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Town green market pavilion construction drawings presented to Avondale Estates City Commission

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Town green market pavilion construction drawings presented to Avondale Estates City Commission

Avondale Estates Town Green construction. Photo by Dean Hesse.

Avondale Estates, GA — The developers working on the Avondale Estates town green presented construction drawings to the City Commission on Jan. 26, and they will move forward with permitting and figuring out the cost per the direction of the board.

The town green project includes the construction on four-acres of the land. About two acres will be a park and the other two acres will be the commercial development. The site is located along Highway 278/ North Avondale Road between Lake and Oak Streets.

The Avondale Estates City Commission broke ground on the town green project on June 30, alongside City Manager Patrick Bryant, Downtown Development Authority Chair Dave Deiters and some of the consultants who have worked on the project along the way. Construction is ongoing and work is anticipated to be completed in the spring.

At the Sept. 22 City Commission meeting, Jerry Miller, founder and principal of Fabric Developers, presented plans for a two-part commercial development. One area will be a multi-use pavilion and parking area. The City Commission has expressed their desire to not allow parking underneath the pavilion, and that change has been made to the design plan.

The other aspect will be a restaurant-oriented retail commercial development that will include extensive outdoor dining, sundry retail and office space. The estimated cost for the commercial building is about $8.15 million. This cost is separate from the cost of the pavilion.

In November 2021, the City Commission approved a contract with Fabric Developers for an amount not to exceed $92,000 in order to design the pavilion. The city will also amend its current contract with Reeves Young to include construction of the pavilion in an amount not to exceed $850,000. At that meeting, the City Commission told city staff to move forward with pursuing the design concept.

The estimated cost of the pavilion will be about $1.1 million, although the city expects the cost to be less. The amendment, however, is about $850,000 that would be added to the current contract with Reeves Young.

The city plans to dedicate $250,000 of contingency funds to the pavilion. That money is built into the current contract with Reeves Young and is already pledged to the town green project.

The city is still working to determine the exact cost of construction of the pavilion, which will be finalized after no remaining tweaks are made to the design, City Manager Patrick Bryant said.

“However, the development team does anticipate that the construction of the pavilion and multi-use pad will be within budget, that no further amendment to the construction contract need be made,” Bryant said. “Of course, if that is in fact not the case, we would then bring that item back to the board for future consideration.”

Stevens and Wilkinson presented construction drawings of the market pavilion of the town green project. They also provided an updated rendering of the design. Photo courtesy of the Avondale Estates website.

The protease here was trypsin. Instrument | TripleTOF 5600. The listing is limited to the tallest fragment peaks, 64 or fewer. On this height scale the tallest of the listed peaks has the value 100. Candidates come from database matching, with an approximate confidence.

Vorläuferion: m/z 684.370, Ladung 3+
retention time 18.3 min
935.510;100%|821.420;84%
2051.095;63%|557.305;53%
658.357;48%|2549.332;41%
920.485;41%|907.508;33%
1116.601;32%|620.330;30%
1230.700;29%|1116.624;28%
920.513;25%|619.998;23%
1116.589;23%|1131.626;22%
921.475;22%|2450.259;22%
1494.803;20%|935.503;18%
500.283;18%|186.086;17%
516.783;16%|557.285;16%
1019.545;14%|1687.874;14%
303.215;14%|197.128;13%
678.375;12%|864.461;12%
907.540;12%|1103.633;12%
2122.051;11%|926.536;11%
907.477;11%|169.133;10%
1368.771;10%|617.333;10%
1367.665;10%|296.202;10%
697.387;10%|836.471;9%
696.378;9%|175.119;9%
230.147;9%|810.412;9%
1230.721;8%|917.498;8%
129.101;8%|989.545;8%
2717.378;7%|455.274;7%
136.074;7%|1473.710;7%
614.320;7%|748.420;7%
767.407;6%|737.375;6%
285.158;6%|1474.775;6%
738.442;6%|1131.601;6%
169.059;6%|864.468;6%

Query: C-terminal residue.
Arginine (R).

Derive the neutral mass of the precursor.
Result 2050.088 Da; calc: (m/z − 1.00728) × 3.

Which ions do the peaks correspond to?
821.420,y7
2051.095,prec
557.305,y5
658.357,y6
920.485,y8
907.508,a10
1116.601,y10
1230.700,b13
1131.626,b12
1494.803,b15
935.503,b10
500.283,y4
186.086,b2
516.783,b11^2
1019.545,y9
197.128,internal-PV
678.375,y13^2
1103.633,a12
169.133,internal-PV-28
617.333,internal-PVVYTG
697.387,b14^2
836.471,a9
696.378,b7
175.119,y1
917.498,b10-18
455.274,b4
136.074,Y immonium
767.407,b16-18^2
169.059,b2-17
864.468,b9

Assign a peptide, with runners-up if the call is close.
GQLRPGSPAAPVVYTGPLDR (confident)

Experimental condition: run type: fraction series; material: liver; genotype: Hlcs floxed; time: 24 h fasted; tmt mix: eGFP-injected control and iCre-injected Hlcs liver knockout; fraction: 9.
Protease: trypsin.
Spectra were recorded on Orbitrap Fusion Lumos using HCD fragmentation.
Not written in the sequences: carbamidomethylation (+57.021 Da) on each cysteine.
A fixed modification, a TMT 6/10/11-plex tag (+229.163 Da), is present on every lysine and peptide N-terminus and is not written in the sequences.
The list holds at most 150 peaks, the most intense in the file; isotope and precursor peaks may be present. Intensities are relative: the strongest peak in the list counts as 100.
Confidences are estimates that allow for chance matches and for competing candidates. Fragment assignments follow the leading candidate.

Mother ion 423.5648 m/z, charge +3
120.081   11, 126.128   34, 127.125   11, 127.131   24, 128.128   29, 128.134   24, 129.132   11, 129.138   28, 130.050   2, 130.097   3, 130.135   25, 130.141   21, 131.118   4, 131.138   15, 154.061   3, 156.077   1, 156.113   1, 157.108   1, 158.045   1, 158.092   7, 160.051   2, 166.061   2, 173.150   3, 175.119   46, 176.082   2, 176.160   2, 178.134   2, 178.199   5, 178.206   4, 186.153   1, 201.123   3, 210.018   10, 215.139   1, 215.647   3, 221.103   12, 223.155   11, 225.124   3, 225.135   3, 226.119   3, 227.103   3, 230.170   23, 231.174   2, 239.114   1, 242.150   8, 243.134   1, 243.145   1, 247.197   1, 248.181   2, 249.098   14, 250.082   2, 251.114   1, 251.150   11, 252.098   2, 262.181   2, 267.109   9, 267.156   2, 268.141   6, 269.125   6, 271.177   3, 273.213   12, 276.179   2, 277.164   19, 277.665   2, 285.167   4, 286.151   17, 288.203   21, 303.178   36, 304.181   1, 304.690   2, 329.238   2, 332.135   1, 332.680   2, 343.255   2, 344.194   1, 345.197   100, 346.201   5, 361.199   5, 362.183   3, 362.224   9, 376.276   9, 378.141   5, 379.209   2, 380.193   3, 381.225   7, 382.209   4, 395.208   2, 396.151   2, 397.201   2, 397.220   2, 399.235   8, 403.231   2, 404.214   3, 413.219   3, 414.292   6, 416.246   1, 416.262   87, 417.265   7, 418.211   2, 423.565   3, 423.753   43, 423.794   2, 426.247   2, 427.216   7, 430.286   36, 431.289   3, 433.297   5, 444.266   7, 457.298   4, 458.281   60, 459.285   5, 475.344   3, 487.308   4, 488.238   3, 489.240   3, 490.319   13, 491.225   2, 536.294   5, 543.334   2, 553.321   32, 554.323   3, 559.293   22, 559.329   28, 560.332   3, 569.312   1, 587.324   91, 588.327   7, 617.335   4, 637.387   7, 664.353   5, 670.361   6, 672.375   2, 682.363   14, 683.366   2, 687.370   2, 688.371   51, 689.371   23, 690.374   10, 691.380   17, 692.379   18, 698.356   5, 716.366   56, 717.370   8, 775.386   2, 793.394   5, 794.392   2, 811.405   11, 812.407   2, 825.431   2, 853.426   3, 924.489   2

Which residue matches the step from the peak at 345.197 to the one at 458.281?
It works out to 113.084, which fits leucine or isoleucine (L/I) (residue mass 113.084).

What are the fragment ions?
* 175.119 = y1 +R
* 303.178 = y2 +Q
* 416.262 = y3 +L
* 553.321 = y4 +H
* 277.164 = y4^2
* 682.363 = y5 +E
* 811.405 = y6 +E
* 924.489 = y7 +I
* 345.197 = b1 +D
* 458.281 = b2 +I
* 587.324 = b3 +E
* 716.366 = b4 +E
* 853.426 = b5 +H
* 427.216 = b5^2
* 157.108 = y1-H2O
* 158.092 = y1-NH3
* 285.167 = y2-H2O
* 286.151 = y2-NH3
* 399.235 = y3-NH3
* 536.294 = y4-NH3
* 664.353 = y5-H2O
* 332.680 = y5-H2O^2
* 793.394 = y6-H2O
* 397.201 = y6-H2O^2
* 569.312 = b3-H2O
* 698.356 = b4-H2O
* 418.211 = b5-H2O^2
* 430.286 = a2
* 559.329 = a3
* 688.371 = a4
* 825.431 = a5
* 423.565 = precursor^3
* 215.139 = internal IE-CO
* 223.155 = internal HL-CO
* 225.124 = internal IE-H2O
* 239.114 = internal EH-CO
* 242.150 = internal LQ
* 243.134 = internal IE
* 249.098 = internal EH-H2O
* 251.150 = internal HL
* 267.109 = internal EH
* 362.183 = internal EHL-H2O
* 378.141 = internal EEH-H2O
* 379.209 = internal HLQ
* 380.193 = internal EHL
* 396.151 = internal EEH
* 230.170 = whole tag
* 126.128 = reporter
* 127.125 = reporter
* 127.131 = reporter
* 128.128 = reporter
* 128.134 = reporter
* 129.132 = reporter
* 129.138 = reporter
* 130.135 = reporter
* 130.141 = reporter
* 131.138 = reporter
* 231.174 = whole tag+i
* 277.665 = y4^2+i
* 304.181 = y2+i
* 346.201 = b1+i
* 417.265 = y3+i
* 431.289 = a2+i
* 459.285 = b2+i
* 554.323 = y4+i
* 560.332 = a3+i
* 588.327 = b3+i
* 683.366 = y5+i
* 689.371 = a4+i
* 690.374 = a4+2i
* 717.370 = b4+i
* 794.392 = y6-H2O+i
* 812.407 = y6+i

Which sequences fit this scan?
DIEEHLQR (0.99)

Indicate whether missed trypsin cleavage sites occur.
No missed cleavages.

The multi-use pavilion area could be used for community events, the Avondale Farmers Market, food truck parking or for deliveries.

With the new design, there is a concrete plaza area behind the pavilion that could be used for a variety of things and will be for pedestrians. In each corner of the plaza, there will be a tree wells to provide shade to the area.

The design team from Stevens and Wilkinson added a new path to the town green concept. Originally, they planned to have a path leading from the stairs straight south to North Avondale Road, but a temporary path would now lead patrons to the pavilion area, said Sheri Locke, principal architect of the project with Stevens and Wilkinson.

One change to the design includes curving the park into the patio to intertwine the two aspects and match the curved nature of the town green.

“It also allows for more depth on the park side to gently slope some fairly steep grades, and it did away with an expensive retaining wall that we would have needed otherwise,” Locke said. “There’s going to be beautiful landscaping along here and then on the south and western edges [of the park].”

She added that there will still be space for the grand terrace that was part of concept nine, the first design of the park that Locke designed.

In the initial design, Locke planned for four seat walls along the southern edge of the pavilion, and she has added two more seat walls.

Bill Clark, principal architect at Stevens and Wilkinson, said the last task to complete is working with Reeves Young to get the subcontractors finalized, figure out the final cost and finalize the schedule.

“[It’s] very exciting. We really can’t wait to get this built, if you all are in agreement,” Clark said. “It’s going to be a great addition not only to the town green, but to the whole downtown.”

Mayor Jonathan Elmore was also excited about this part of the project and hopes the city can proceed with the pavilion.

“I think this pavilion’s going to be a great addition to this ensemble,” Elmore said. “Eventually, we’re going to get those buildings built, and we’re going to have a really nice urban space here. I think the pavilion is a very useful structure to have. It’s a great design.”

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